2. Do we have corporate commitment?
“This is our main thrust.”
“This is a must win.”
People in GovCon repeat this over and over again. And oftentimes— it’s a lie.
When they don’t commit resources, it’s a lie.
When management doesn’t pay attention to the capture effort and stays detached, it’s a lie.
When they are too busy, it’s a lie.
When they have a hundred other “main thrusts” and “must-wins–all with the same low priority, it’s a lie.
For successful capture efforts, corporate commitment is essential. Even if your capture is not the most important opportunity in the company, you still need corporate commitment to succeed.
Teams win an opportunity, not just the capture manager. You need 100% backing from leadership to bring the right level of attention and focus to reviews, and provide the needed resources.
If you want to win, stay laser-focused on securing corporate commitment throughout the capture and proposal effort, and move your opportunity to the top of the priority list.
3. What is the timing of this opportunity?
Companies who fail to engage early enough in the government procurement process are far less likely to succeed. For strategic capture efforts, you engage a capture manager a year to two-years before the RFP. This gives you ample lead time to develop customer intimacy, help shape the RFP requirements to your benefit, and begin to identify fundamental elements of your solution including potential teammates.
Don’t wait until the RFP is about to come out to start your capture efforts or, worse —after the RFP is already out.
All too often, companies waste time chasing “pop-up” opportunities because they feel they are “qualified” to respond. But in this hyper-competitive environment “being qualified” simply isn’t enough. This self-defeating bidding behavior is rarely successful. In the long-term it robs companies of their ability to capture opportunities that are one or two-years out in the horizon.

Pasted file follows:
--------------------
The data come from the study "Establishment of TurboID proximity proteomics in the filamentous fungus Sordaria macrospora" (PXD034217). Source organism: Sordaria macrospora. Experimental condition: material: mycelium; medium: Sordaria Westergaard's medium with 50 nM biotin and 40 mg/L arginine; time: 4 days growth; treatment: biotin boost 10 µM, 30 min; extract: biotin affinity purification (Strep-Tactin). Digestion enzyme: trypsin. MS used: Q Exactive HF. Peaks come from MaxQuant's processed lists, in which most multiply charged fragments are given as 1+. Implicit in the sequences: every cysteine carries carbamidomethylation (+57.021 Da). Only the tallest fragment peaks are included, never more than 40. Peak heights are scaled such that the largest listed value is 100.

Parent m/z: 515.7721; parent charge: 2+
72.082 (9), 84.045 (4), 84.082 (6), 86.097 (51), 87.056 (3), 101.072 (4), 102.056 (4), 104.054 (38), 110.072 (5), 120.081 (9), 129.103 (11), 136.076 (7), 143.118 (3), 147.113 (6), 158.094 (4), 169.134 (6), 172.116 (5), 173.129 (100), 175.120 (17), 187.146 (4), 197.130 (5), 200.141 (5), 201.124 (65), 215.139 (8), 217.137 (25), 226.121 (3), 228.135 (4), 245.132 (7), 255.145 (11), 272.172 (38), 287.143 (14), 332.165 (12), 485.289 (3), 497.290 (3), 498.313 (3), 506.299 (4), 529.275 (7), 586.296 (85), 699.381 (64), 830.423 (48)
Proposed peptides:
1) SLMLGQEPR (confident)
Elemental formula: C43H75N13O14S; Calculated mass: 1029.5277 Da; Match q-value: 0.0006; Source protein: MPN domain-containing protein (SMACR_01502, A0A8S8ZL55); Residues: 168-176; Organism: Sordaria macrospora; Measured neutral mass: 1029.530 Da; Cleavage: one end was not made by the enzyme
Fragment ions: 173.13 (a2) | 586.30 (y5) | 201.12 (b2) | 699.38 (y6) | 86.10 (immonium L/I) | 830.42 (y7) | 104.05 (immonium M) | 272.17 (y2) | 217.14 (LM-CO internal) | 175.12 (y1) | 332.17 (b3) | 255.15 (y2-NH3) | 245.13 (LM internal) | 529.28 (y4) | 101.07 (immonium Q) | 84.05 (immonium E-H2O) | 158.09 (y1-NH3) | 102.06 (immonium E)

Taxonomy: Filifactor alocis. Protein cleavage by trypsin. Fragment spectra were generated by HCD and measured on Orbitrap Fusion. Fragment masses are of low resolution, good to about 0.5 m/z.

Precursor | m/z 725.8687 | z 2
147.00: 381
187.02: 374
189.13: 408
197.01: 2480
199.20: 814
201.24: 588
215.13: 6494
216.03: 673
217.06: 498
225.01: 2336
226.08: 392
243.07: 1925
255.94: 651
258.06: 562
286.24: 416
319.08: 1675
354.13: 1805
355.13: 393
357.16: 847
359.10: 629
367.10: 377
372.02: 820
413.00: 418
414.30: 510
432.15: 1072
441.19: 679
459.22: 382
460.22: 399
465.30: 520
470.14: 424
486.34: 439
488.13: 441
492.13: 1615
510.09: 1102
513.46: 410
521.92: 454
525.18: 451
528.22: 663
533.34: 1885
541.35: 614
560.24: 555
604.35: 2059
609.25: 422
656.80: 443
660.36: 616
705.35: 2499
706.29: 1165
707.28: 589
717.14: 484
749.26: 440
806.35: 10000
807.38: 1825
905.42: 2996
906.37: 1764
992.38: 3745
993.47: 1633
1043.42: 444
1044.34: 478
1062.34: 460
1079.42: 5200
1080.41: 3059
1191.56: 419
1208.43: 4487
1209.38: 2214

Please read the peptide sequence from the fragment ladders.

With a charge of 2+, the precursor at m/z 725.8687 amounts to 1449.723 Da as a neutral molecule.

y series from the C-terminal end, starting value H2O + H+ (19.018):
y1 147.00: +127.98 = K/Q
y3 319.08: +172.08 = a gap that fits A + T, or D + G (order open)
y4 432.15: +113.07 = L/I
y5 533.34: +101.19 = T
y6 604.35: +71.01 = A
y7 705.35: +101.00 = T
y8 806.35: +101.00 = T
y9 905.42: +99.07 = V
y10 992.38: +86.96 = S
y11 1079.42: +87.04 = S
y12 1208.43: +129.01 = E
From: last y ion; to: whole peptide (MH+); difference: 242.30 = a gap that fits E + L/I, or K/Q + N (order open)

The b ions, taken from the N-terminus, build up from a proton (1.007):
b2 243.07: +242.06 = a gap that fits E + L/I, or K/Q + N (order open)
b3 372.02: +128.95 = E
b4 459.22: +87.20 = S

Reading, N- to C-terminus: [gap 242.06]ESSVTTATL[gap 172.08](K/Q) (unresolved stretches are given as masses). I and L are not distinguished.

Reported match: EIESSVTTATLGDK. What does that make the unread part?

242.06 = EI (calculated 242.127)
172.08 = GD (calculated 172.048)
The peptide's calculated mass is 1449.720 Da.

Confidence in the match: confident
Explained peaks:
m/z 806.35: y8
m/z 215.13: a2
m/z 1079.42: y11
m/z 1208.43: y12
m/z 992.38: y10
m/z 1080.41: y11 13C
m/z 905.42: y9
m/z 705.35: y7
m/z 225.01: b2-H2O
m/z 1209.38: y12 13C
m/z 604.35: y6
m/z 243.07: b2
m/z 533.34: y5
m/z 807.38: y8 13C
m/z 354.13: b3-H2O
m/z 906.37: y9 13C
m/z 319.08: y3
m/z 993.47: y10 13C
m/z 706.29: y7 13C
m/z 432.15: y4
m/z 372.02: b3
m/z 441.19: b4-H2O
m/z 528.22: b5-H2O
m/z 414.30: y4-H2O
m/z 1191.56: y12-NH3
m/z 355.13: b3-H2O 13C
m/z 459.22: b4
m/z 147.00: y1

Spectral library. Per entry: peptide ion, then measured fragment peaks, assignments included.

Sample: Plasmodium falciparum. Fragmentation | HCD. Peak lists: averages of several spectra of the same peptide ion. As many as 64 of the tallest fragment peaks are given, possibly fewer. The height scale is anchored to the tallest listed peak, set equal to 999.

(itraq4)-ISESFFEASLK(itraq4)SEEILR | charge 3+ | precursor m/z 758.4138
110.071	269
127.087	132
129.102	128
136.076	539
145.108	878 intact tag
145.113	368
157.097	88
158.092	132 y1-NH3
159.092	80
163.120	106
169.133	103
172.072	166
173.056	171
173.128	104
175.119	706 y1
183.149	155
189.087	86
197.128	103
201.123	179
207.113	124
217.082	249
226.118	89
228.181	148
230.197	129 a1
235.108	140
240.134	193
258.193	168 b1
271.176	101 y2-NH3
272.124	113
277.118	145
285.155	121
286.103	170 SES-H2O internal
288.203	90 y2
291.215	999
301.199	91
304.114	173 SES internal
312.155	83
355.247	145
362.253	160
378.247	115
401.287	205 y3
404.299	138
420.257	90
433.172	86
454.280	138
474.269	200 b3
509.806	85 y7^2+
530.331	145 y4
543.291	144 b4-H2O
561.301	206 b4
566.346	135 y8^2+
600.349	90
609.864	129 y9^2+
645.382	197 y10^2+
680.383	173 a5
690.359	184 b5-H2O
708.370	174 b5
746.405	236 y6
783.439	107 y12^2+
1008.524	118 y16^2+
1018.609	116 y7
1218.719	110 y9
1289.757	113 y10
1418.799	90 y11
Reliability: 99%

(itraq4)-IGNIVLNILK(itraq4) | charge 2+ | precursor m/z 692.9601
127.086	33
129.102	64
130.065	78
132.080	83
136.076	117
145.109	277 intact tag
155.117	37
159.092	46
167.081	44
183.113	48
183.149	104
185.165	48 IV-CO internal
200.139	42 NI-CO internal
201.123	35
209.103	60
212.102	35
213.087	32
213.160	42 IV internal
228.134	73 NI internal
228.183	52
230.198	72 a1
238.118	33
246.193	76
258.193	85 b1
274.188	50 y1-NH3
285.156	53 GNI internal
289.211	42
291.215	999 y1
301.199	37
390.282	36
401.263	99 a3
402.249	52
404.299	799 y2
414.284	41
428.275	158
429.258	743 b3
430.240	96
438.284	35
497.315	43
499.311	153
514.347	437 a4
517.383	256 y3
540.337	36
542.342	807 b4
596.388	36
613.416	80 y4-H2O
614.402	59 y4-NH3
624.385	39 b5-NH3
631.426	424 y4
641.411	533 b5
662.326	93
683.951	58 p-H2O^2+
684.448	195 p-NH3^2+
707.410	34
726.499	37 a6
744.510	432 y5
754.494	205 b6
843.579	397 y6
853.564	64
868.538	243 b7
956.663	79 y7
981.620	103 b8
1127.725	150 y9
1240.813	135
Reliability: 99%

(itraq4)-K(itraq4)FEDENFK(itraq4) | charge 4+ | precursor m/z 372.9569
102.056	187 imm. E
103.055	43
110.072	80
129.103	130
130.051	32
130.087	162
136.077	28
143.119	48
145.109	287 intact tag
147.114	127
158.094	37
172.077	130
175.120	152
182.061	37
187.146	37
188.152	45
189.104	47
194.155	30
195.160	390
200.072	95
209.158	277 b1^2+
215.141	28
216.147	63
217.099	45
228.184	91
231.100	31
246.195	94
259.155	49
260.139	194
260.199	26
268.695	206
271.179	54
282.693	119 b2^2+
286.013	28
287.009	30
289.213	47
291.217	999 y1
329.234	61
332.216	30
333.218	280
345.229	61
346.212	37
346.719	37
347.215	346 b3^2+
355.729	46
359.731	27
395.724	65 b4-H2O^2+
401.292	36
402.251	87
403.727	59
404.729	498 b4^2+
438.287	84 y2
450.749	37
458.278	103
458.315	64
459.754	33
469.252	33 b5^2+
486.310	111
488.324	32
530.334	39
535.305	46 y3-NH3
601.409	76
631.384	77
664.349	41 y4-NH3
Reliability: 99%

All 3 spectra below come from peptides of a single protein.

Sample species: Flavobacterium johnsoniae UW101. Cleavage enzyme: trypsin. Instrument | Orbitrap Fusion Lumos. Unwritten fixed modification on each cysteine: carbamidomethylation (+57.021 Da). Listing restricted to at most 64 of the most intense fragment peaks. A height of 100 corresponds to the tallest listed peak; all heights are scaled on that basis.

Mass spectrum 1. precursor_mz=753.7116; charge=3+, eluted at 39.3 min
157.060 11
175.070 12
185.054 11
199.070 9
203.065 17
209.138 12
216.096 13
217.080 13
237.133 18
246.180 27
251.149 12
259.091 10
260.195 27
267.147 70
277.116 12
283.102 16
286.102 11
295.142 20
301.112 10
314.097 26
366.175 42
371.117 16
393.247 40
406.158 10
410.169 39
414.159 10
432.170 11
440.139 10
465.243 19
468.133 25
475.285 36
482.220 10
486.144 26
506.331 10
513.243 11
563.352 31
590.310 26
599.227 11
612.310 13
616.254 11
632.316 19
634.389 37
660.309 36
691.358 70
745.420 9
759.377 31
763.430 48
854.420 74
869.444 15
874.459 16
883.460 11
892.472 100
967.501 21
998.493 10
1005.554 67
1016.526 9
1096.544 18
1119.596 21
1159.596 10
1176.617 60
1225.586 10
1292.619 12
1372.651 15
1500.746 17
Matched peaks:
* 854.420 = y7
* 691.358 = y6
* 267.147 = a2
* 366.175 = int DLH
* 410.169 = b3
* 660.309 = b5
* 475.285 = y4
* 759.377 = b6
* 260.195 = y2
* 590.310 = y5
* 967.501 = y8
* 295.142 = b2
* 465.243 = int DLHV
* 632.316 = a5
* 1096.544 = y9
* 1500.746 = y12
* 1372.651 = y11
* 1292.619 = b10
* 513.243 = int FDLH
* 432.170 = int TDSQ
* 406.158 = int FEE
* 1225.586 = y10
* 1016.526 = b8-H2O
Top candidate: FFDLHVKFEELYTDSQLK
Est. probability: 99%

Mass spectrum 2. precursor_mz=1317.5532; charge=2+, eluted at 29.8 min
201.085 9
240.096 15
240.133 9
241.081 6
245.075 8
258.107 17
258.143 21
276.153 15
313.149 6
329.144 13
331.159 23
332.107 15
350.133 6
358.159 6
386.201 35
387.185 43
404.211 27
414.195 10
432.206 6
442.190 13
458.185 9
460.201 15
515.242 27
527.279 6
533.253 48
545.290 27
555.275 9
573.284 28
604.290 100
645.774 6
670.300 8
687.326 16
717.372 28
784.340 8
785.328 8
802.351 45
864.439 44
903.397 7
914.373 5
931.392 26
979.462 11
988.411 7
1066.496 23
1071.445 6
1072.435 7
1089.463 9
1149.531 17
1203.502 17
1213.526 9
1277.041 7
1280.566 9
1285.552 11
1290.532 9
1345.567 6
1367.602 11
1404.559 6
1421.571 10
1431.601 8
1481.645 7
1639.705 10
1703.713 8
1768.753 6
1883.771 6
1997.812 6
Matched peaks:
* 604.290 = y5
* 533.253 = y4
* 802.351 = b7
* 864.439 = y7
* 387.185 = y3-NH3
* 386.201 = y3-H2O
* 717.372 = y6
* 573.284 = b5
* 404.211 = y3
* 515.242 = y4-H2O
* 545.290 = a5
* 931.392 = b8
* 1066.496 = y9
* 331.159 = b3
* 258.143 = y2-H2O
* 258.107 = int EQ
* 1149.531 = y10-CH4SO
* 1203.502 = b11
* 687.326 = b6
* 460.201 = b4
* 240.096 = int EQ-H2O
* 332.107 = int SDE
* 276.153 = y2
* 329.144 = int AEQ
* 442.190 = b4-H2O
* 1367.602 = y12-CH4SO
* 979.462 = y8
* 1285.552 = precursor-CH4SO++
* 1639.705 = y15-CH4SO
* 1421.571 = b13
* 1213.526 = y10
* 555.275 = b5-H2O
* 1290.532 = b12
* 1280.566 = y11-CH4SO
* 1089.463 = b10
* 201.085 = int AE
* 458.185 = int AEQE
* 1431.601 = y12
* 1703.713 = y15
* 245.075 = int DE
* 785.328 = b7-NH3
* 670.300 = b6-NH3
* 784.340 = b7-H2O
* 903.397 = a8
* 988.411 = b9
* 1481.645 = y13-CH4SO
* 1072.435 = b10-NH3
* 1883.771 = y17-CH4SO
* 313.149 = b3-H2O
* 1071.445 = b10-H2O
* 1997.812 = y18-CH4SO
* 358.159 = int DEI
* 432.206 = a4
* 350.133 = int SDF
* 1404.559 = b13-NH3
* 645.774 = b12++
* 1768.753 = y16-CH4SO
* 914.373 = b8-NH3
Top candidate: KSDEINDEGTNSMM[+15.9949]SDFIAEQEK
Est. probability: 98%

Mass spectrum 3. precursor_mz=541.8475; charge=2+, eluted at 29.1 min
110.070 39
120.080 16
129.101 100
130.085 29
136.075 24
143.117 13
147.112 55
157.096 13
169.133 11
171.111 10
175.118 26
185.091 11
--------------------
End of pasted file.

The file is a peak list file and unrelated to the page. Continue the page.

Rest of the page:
4. Do we have the appropriate resources to respond?
The most successful capture managers surround themselves with a team of A-players.
They don’t think they can do it alone. They don’t pretend they can do it alone.
We need all the business development managers, solution architects, proposal managers, proposal writers, graphic artists, price-to-win strategists, competitive intelligence strategists, pricing strategists, pricers, contracts managers, subcontracts managers, subject matter experts and more… And they need to be GOOD…
The capture manager is like a conductor—orchestrating all the players and their individual pieces and ensuring everything comes together—much like a symphony.
Just like you never see the conductor jumping into a chair to fill in for the violinist during a symphony, the capture manager should not be “doing” an individual team member’s job.
You also never see a violinist drop the violin and start playing saxophone in a symphony, because they are short one saxophone player.
If you’re a capture manager and you want to win, you need to insist on getting an experienced, capable, and complete team.